As the cultural expression of the human condition of our time, art reflects our own complexity in its multitude of personalities, ideas and desires. By its nature as a language of creativity and critical thought, art is capable of engaging in any conversation initiated by human curiosity. And as the languages of contemporary art making expand and evolve, they gain a cultural elasticity that allows them to incorporate and translate the languages of other disciplines. This provides artists a vast array of networks and systems within which to explore and open a dialogue. My investigations as a cultural landscaper have led me to a series of ecological conversations surrounding a loss of our spiritual identity as a result of the lost fundamental symbiosis between humans and the natural environment within which we live and upon which our existence depends. As the vast amount of information available suggests, the state of the natural world and the state of human civilization, linked as they are, are in critical condition.
As such, I explore these relationships with a sense of esoteric urgency and political severity, steering the conversation towards a re-forging lost relationships and re-acquiring discarded knowledge. The process of art making becomes a refined instrument towards perceptual attunement and alignment. The rituals and architectures of public art process become a crucible within which small transformations of community relationships are urged, heated, transformed. From the most basic of materials, earth, water, communal labor and play, a physical entity can be developed and grow. And from the continued nourishing and working and observing of these malleable, fluid, living materials over time, the art happens in the mind, in the shared experience. Its a transformation of understanding through direct and invested experience.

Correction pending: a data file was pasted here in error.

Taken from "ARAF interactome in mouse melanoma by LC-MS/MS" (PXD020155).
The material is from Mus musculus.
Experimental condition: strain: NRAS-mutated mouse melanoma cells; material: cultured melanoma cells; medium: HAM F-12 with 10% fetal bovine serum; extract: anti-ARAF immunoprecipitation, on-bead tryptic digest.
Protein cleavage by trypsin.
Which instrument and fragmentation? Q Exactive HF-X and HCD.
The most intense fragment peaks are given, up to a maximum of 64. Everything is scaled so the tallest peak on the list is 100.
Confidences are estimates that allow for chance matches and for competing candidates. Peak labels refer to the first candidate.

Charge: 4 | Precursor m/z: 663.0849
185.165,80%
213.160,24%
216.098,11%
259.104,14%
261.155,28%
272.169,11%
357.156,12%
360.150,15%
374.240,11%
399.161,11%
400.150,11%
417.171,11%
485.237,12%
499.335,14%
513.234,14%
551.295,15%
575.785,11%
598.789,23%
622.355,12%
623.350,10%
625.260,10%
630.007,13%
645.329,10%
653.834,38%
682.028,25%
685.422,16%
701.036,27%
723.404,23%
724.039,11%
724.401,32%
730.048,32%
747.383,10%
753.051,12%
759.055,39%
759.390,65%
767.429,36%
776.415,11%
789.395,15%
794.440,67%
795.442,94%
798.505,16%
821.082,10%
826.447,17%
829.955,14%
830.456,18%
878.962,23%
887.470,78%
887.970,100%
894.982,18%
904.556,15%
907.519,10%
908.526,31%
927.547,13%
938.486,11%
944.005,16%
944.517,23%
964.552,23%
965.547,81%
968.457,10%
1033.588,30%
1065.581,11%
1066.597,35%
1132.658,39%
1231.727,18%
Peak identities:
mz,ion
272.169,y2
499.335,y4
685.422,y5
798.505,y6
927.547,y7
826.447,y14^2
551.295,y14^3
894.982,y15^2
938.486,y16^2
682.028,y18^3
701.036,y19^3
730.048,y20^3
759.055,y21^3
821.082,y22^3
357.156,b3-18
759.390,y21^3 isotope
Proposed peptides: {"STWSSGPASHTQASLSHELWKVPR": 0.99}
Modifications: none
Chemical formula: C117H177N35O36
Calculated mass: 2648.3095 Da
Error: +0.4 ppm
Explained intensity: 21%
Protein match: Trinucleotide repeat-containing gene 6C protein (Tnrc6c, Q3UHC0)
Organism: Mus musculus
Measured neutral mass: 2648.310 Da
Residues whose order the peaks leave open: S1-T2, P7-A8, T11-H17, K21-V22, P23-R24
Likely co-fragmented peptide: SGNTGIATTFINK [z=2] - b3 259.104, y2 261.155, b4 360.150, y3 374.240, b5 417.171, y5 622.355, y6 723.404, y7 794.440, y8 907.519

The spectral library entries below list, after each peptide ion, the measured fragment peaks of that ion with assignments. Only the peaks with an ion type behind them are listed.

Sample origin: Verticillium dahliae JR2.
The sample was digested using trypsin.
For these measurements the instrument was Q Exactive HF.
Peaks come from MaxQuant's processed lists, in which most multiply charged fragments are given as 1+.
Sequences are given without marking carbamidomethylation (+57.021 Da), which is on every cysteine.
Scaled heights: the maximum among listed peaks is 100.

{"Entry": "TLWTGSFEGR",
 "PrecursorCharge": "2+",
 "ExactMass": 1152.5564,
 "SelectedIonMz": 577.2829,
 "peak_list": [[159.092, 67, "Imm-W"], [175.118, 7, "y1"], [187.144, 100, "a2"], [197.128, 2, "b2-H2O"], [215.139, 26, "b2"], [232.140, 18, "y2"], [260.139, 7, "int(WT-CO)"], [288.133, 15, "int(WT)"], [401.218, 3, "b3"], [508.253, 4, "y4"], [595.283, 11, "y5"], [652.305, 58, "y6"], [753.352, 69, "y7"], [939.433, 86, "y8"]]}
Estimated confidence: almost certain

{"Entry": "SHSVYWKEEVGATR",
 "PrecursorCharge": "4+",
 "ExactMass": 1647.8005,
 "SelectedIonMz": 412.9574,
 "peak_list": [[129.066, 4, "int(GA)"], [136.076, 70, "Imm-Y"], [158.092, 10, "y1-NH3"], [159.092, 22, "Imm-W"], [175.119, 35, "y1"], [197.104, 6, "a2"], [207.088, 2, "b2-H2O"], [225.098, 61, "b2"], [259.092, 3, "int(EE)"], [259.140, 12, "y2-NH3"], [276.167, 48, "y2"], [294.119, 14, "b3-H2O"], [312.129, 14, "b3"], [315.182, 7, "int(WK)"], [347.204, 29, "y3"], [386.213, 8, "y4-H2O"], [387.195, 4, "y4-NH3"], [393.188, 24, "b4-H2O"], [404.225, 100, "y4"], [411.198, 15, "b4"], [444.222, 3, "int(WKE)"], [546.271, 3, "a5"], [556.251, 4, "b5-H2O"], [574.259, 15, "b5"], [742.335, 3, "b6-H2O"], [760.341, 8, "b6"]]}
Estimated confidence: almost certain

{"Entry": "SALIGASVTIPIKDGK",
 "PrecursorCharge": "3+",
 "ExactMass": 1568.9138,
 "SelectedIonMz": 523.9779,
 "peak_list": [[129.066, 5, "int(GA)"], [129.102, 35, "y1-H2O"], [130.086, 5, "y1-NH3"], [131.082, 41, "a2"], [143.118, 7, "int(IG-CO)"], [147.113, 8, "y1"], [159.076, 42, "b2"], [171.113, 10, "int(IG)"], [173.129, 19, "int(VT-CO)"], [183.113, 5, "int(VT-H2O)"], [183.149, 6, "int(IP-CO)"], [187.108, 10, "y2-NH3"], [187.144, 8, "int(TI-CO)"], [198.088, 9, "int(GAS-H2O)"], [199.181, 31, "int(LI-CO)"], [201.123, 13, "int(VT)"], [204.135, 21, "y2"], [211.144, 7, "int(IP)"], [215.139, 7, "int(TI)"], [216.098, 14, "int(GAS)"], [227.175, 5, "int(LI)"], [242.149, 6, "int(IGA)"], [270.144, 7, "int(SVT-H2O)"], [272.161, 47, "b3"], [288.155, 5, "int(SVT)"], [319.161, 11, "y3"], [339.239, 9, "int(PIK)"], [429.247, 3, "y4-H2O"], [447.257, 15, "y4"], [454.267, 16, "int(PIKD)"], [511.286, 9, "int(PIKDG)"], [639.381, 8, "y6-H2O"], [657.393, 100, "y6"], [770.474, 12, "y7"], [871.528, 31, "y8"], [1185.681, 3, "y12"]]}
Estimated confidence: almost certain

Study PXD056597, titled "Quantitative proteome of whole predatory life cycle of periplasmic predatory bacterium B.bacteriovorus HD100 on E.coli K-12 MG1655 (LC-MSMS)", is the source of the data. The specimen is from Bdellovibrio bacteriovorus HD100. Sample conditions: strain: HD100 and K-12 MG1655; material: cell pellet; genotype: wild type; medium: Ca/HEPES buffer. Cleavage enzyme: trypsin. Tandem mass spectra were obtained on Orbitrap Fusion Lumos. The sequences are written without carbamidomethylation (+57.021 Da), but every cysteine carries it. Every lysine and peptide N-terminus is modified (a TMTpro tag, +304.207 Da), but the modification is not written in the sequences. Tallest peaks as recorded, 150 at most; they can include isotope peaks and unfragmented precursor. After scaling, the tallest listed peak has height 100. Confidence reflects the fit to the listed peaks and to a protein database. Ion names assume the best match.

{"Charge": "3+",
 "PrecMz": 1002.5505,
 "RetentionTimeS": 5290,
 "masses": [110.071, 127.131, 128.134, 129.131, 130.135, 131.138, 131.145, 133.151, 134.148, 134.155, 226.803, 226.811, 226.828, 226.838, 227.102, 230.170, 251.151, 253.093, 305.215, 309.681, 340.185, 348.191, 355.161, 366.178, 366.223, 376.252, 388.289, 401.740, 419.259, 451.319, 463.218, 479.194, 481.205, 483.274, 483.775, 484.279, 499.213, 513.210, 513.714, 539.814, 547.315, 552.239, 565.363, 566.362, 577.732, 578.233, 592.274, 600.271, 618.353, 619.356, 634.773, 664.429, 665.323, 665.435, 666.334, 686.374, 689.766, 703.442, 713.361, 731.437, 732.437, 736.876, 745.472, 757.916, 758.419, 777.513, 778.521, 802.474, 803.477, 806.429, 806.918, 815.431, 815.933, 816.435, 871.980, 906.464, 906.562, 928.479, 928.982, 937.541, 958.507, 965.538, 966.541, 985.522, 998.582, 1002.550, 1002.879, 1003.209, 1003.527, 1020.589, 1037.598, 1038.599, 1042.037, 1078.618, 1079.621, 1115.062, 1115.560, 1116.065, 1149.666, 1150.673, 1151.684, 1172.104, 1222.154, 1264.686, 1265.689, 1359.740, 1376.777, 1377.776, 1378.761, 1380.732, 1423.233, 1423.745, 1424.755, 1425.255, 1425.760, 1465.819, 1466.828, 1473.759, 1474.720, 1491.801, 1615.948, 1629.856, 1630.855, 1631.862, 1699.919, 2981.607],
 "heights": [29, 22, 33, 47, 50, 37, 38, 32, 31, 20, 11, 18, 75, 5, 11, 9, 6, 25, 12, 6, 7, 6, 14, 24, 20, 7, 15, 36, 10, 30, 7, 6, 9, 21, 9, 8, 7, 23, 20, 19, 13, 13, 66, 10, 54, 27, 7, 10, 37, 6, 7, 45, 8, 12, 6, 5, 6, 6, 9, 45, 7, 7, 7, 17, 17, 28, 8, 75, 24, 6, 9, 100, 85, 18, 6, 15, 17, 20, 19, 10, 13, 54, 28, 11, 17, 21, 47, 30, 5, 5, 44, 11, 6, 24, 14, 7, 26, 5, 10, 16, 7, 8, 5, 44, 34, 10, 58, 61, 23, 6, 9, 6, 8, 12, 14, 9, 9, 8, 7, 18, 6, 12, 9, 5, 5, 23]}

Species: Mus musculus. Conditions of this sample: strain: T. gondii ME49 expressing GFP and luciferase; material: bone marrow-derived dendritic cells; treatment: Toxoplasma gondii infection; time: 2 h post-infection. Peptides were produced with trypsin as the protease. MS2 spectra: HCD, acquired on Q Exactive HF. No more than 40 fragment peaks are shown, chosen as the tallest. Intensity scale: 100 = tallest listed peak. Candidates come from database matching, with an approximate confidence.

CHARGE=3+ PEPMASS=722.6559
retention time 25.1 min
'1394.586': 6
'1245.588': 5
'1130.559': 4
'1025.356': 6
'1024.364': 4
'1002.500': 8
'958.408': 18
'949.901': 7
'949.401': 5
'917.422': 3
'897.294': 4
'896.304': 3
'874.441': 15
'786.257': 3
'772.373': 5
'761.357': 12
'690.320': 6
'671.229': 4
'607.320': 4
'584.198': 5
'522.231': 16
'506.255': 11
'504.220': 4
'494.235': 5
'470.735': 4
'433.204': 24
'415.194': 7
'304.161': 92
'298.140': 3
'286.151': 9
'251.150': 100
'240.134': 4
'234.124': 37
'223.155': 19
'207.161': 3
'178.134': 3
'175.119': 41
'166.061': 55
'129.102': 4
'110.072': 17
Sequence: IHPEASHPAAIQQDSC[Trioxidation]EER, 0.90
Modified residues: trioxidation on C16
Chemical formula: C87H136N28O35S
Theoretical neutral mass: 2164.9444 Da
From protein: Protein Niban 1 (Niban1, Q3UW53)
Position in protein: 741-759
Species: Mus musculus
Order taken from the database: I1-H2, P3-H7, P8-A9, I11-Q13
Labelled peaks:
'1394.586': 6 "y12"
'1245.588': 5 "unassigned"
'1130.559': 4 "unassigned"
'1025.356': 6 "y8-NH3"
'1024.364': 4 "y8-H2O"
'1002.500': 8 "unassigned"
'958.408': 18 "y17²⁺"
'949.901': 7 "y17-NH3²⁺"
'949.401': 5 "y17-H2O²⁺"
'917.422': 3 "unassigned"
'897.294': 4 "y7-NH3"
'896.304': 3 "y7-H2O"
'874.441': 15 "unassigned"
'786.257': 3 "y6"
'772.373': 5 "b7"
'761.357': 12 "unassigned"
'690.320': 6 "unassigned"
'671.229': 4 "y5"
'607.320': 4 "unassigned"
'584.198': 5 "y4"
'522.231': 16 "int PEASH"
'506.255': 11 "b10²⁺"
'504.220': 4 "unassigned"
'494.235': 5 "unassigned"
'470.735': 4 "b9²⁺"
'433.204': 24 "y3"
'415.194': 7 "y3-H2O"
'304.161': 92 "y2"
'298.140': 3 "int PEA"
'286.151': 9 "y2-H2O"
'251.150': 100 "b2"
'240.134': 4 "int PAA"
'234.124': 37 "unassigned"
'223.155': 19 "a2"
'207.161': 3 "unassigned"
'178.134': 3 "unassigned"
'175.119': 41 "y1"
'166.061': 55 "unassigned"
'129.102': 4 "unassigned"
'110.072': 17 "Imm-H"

Though a craftsman by nature, I find the expression of beauty contained within objects or structures to only be as relevant as the purpose they serve within their ecosystem. I use my skills as a craftsman to create evocative sets within which to perform pedagogical and investigative actions and interventions. Agricultural ritual, labor and play meld to create a psychic architecture that , though often temporary, resonates within a community as each participant becomes an essential form within the larger structure. In cities rife with post-industrial decay and the economic desolation of the pervasive capitalistic immorality of our time, public spaces are crying out to be renewed and communities are demanding to be heard.
The creative currency generated from the informal cultural economies of vacant lots and motivated neighbors, I find to be far more productive and valuable than the insular white walls of a system that has become just another bank in an increasingly oppressive financial regime. There is a revolution of ideas latent in every seed, every plot of earth, every pair of curious hands and every moment of injustice. Through creative solutions and systemic thinking, the power of transformation falls from a white pedestal that silently glares, do not touch, to an cacophony of hands getting dirty together. Every garden becomes an act of defiance. Every mind changed by experiencing the process of growing and eating your own food becomes liberated. Every pair of dirty hands joined in creative process becomes a conduit for the energy of change. I am an artist, a farmer, a teacher and an alchemist.